The Believer's Attitude in View of the Apparent Happiness of the Godless.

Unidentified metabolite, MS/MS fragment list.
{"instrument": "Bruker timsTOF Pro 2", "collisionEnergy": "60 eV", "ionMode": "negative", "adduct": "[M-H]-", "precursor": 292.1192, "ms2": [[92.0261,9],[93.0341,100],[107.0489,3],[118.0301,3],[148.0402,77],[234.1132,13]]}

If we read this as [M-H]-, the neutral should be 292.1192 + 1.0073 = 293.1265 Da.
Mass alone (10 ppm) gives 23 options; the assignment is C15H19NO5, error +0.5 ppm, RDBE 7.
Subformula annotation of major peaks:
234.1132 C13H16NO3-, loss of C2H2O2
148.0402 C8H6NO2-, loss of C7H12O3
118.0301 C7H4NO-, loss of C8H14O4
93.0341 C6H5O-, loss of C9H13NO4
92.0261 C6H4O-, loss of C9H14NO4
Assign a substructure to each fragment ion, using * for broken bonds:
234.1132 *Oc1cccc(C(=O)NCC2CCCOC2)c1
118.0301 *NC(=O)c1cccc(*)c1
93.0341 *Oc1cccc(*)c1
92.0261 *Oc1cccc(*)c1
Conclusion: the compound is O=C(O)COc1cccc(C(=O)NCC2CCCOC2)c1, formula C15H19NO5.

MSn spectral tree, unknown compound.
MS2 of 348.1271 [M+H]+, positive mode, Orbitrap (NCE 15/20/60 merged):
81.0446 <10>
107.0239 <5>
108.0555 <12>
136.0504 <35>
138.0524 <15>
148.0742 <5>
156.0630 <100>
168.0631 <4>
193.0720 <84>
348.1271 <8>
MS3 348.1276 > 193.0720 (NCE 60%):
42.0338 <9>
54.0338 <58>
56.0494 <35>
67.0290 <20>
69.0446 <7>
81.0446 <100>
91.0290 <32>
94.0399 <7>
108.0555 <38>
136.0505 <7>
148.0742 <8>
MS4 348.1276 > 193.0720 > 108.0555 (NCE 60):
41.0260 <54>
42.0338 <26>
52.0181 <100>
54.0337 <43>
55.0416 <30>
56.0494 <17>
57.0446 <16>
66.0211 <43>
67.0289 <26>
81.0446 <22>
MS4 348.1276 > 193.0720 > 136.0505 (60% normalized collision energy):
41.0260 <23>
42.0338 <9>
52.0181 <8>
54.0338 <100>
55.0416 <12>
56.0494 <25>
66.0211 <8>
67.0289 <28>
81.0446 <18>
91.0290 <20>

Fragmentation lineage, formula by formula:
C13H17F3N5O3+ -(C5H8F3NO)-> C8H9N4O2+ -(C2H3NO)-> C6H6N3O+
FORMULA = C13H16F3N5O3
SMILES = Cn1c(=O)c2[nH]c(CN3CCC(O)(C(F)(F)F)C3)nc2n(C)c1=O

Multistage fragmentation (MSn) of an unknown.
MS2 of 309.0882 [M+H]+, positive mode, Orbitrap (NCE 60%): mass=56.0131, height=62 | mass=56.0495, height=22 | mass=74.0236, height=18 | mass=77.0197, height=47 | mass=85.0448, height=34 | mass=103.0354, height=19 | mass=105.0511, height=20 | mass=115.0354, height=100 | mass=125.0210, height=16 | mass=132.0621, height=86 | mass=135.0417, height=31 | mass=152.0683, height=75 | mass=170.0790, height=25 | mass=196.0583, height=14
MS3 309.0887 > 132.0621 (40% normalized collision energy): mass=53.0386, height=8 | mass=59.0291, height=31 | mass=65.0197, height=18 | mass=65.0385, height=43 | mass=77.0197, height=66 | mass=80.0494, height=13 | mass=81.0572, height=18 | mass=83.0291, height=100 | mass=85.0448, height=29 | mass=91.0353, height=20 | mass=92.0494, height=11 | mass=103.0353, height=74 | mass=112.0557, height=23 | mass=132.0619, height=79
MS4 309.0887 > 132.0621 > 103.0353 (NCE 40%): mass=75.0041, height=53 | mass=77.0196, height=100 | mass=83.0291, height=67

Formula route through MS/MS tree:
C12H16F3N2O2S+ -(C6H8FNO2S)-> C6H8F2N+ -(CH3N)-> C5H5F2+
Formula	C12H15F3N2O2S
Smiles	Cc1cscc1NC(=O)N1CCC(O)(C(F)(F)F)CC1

To the chief musician, even to Jeduthun, or Ethan, the name of one of David's chief choristers, who was the leader of a family or choir of singers, active chiefly in the liturgical part of worship, a psalm of David. V. 1. I said, I will take heed to my ways, to his entire manner of thinking and acting, that I sin not with my tongue, namely, by murmuring and complaining over his own misfortune as compared with the good fortune of the wicked; I will keep my mouth with a bridle, a muzzle, to prevent his lamenting, while the wicked is before me, in his presence, while he was compelled to see the godless prosper in the fullness of his power, in apparent enjoyment of everything that was good. V. 2. I was dumb with silence, in trusting submission, I held my peace, even from good, away from prosperity, he shut his heart and mind off from everything and communed with God alone; and my sorrow was stirred, his fretting finally constrained him to cry out to the Lord. V. 3. My heart was hot within me, his emotions like a smothered flame, seeking for an outlet; while I was musing, the fire burned, bursting through all repression. Then spake I with my tongue, directing his complaint to the Lord. V. 4. Lord, make me to know mine end, give him the proper understanding of the vanity of this earthly life and the quickness with which it is cut off, and the measure of my days, what it is, that this measure may soon be filled up; that I may know how frail I am, a mortal being in the midst of perishable things. This thought is intended to stress, not so much the shortness of human life, as its utter vanity and therefore the folly of concerning one's self with the matters of this world to the exclusion of the one thing needful, the laying hold of God in faith and trust. V. 5. Behold, Thou hast made my days as an handbreadth, a mere span of life being assigned to each mortal; and mine age is as nothing before Thee, before the face of the eternal God. Verily, every man at his best state, even when he seems to be most firmly established, is altogether vanity, transitory and perishable. Selah. V. 6. Surely every man walketh in a vain show, an unsubstantial shadow like the image of himself cast on the ground by the light; surely they are disquieted in vain, only for a breath they make a noise, all their restless and noisy bustle with which they fret and stir themselves and elbow and jostle one another to obtain wealth and rank, is like a single breath; he heapeth up riches, that being the average person's chief concern in life, and knoweth not who shall gather them, dishonest adversaries or laughing heirs enjoying the fruit of his toil. With such contemplations the believer hushes the voice of his lamenting and extinguishes the fire of his murmuring. V. 7. And now, Lord, what wait I for? Turning away with relief from the contemplation of earthly vanity, the believer lets his eyes rest upon the Lord. My hope is in Thee, all his trust grounded in Jehovah alone, in whom he has the fullness of all true joys. V. 8. Deliver me from all my transgressions, which, as he knew, furnished abundant reasons for his own sufferings; make me not the reproach of the foolish, a target for the scorn of fools, whose mockery would, at the same time, bring disgrace upon the Lord. V. 9. I was dumb, I opened not my mouth, with reproachful lamenting directed against Jehovah, because Thou didst it, a confession with which he bows under the almighty hand of God. V. 10. Remove Thy stroke away from me, which seemed like a blow by the hand of divine anger; I am consumed by the blow of Thine hand, as the Lord set Himself in battle against him, knowing that he was doomed to destruction if the Lord should continue His course of chastisement. V. 11. When Thou with rebukes dost correct man for iniquity, sending forth His punishment upon the guilty, Thou makest his beauty to consume away like a moth; for just as garments disappear under the attack of moths, so the handsome appearance of man melts away under the stroke of divine chastisement. Surely every man is vanity, a mere breath, which disappears in a moment. Selah. V. 12. Hear my prayer, O Lord, his appeal for relief being addressed to the mercy of Jehovah, and give ear unto my cry, in a gracious, compassionate answer; hold not Thy peace at my tears, which flowed with the depth of his suffering; for I am a stranger with Thee, a mere guest in this world, and a sojourner, like a person who is not a citizen of a country, but lives there merely by concession, as all my fathers were. Just as the patriarchs did not hold citizenship in the country where they dwelled, so all believers do not consider this earth their true home, their citizenship being in heaven, Phil. 3, 20. V. 13. O spare me, turning from him the look of His angry face, that I may recover strength, being cheered in the midst of his troubles, before I go hence and be no more. Instead of being bound under wrath and chastened under displeasure, David longs for the face of God turned upon him in mercy, in order that he may give thanks and praise Him all his life. And so every believer, although oppressed with sin and sorrow, the anger of God and suffering, still turns to the heavenly Father in firm confidence, knowing that tribulation worketh patience; and patience, experience; and experience, hope; and hope maketh not ashamed, because the love of God is shed abroad in our hearts by the Holy Ghost which is given unto us, Rom. 5, 3-5.